Libya is crucially important for Switzerland in terms of migration and security policy. Switzerland is active in providing humanitarian aid and in peacebuilding with the aim of protecting the civilian population and stabilising the country.
Bilateral relations Switzerland–Libya
Key aspects of diplomatic relations
Owing to the precarious security situation, the Swiss embassy in Tripoli was closed provisionally on 31 July 2014. Switzerland's involvement in Libya is now coordinated from Tunis and Bern. Consular services for people living in Libya are carried out by the Swiss embassy in Tunis. Switzerland is supporting the peace process, and the UN resolutions and sanctions.
In 2009, Libya was Switzerland's second-largest trading partner in Africa. However trade collapsed following a diplomatic crisis between the two countries and a Libyan embargo against Switzerland which continued until 2011. After Libya lifted sanctions, which was followed by a temporary recovery, economic relations are now suffering from the political crisis in Libya. In 2016, the total trade volume with Libya amounted to CHF 235 million.
Cooperation in the domain of education
Researchers and artists from Libya can apply for Swiss Government Excellence Scholarships from the State Secretariat for Education Research and Innovation (SERI).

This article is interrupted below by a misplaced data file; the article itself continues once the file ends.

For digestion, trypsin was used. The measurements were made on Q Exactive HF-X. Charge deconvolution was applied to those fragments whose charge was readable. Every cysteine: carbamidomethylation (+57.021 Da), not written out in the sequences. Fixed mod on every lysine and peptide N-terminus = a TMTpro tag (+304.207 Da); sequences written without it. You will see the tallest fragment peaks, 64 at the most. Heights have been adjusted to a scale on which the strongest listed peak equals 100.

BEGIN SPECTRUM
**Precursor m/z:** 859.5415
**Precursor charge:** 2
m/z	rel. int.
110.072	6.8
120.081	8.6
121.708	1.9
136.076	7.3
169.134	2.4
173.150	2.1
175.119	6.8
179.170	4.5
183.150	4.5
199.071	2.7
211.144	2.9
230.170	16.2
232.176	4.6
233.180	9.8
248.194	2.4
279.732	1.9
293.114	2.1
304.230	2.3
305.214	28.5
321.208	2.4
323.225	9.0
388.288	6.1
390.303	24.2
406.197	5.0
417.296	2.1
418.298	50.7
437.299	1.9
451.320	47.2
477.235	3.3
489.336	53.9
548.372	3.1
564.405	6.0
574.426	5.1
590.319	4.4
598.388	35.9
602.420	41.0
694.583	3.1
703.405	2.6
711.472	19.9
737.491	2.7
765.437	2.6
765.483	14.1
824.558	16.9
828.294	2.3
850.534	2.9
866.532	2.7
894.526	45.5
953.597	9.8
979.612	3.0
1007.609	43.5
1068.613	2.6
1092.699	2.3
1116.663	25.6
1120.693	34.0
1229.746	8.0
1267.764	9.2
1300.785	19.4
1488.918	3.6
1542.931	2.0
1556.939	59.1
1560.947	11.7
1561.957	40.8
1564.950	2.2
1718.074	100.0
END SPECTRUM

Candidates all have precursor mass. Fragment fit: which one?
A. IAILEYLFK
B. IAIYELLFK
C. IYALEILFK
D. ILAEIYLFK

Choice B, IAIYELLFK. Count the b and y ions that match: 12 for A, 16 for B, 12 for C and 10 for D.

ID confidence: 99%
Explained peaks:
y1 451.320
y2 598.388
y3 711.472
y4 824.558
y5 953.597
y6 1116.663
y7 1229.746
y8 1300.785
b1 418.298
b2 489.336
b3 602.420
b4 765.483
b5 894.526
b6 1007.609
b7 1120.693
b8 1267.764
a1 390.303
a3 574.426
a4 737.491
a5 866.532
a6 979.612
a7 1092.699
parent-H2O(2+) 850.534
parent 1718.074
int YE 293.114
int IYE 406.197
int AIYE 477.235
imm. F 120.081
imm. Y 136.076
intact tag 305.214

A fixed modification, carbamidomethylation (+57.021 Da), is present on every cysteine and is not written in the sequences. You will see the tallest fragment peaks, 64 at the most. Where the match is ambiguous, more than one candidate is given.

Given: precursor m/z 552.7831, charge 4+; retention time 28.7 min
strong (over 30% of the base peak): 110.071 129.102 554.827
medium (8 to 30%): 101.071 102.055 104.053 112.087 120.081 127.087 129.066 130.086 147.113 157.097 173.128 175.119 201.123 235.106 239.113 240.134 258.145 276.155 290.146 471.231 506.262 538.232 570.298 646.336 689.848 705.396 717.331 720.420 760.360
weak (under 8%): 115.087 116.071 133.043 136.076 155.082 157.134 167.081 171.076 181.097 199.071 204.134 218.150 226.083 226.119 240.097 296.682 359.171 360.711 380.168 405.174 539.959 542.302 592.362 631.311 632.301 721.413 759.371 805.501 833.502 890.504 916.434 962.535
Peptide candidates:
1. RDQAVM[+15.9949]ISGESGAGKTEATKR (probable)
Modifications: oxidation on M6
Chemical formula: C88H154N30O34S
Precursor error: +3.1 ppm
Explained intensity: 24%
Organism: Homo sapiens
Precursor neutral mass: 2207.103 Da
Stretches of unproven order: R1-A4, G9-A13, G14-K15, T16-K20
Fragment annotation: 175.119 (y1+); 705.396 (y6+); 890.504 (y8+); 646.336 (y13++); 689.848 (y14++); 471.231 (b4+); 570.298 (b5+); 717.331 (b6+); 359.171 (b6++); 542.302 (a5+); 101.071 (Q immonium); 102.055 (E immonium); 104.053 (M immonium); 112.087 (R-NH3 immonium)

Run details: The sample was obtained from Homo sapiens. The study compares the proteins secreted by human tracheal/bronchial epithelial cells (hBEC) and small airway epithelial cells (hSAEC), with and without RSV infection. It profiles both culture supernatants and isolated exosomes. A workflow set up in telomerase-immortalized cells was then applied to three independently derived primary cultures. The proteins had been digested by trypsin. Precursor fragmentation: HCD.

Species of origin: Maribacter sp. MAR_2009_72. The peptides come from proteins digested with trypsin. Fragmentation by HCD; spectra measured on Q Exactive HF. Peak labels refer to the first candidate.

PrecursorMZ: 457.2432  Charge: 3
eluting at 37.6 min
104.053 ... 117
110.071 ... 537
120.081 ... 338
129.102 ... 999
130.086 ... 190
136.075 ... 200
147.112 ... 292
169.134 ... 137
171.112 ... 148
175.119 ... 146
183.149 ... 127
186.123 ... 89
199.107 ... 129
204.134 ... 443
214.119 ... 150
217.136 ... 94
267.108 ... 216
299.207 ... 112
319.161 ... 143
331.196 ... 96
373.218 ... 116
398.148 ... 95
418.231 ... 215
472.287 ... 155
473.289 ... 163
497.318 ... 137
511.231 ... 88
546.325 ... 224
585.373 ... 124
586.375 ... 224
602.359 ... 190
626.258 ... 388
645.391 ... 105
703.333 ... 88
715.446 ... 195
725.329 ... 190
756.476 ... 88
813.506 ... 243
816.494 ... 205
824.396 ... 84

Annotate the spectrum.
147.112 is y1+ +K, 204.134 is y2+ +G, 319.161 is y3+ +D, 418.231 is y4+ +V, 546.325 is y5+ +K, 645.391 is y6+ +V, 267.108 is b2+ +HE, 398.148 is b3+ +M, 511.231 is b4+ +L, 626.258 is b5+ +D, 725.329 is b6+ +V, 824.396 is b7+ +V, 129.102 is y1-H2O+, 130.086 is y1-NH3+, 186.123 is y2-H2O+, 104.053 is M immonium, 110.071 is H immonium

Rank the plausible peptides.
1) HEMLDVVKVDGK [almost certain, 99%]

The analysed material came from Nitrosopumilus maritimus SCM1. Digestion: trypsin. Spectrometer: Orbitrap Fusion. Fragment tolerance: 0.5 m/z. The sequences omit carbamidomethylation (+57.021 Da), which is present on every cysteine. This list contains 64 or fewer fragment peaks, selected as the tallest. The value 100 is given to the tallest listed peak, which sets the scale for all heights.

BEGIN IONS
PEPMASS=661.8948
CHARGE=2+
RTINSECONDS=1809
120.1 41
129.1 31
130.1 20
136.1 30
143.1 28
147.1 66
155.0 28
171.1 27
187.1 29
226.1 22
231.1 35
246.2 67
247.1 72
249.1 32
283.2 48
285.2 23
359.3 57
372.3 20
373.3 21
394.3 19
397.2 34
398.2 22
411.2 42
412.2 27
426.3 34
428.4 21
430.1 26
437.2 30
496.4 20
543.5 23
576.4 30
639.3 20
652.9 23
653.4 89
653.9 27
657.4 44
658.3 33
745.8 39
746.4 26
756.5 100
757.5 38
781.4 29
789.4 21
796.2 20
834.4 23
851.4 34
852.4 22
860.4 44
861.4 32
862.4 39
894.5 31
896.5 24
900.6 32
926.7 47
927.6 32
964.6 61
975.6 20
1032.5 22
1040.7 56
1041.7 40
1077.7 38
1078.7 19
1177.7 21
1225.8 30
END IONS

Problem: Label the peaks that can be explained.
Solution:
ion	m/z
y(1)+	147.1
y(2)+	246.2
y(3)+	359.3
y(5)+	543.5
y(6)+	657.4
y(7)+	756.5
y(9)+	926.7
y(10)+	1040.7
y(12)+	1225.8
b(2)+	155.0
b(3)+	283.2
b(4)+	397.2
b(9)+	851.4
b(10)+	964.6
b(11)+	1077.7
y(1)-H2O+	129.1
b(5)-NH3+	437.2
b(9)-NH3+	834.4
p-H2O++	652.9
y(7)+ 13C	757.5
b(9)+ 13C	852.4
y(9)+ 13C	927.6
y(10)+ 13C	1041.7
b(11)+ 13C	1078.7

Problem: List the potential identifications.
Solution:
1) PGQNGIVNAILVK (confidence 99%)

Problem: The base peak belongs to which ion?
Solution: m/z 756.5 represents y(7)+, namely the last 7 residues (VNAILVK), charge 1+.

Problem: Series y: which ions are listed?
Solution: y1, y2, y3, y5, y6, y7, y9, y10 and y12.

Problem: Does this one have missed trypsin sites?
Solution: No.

Development cooperation and humanitarian aid
Switzerland's interdepartmental North Africa programme covers three areas:
Democratic processes and human rights
Economic development and employment
Migration and protection
Within the framework of this programme, Switzerland is active in Libya in the fields of humanitarian aid and peacebuilding. It also contributes to the protection of vulnerable migrants, internally displaced people and the communities that accommodate them.
Resources devoted to international cooperation with Libya amounted to CHF 21 million in 2011–2016.
Swiss nationals in Libya
In 2016, about 45 Swiss nationals were living in Libya.
History of bilateral relations
Switzerland recognised the newly created Libyan state immediately after its declaration of independence in 1951. At the time there were about a dozen Swiss nationals living there. A large number of Swiss geologists, technicians, and experts went to the country when the oil companies established themselves in the country. A number of Swiss lawyers, including Eduard Zellweger (1901–1975), worked as government advisers. From 1962 to 1965, the Swiss embassy in Tunisia looked after Switzerland's interests in Libya. In 1965, Switzerland opened a consulate in the Libyan capital, followed by an embassy in 1968.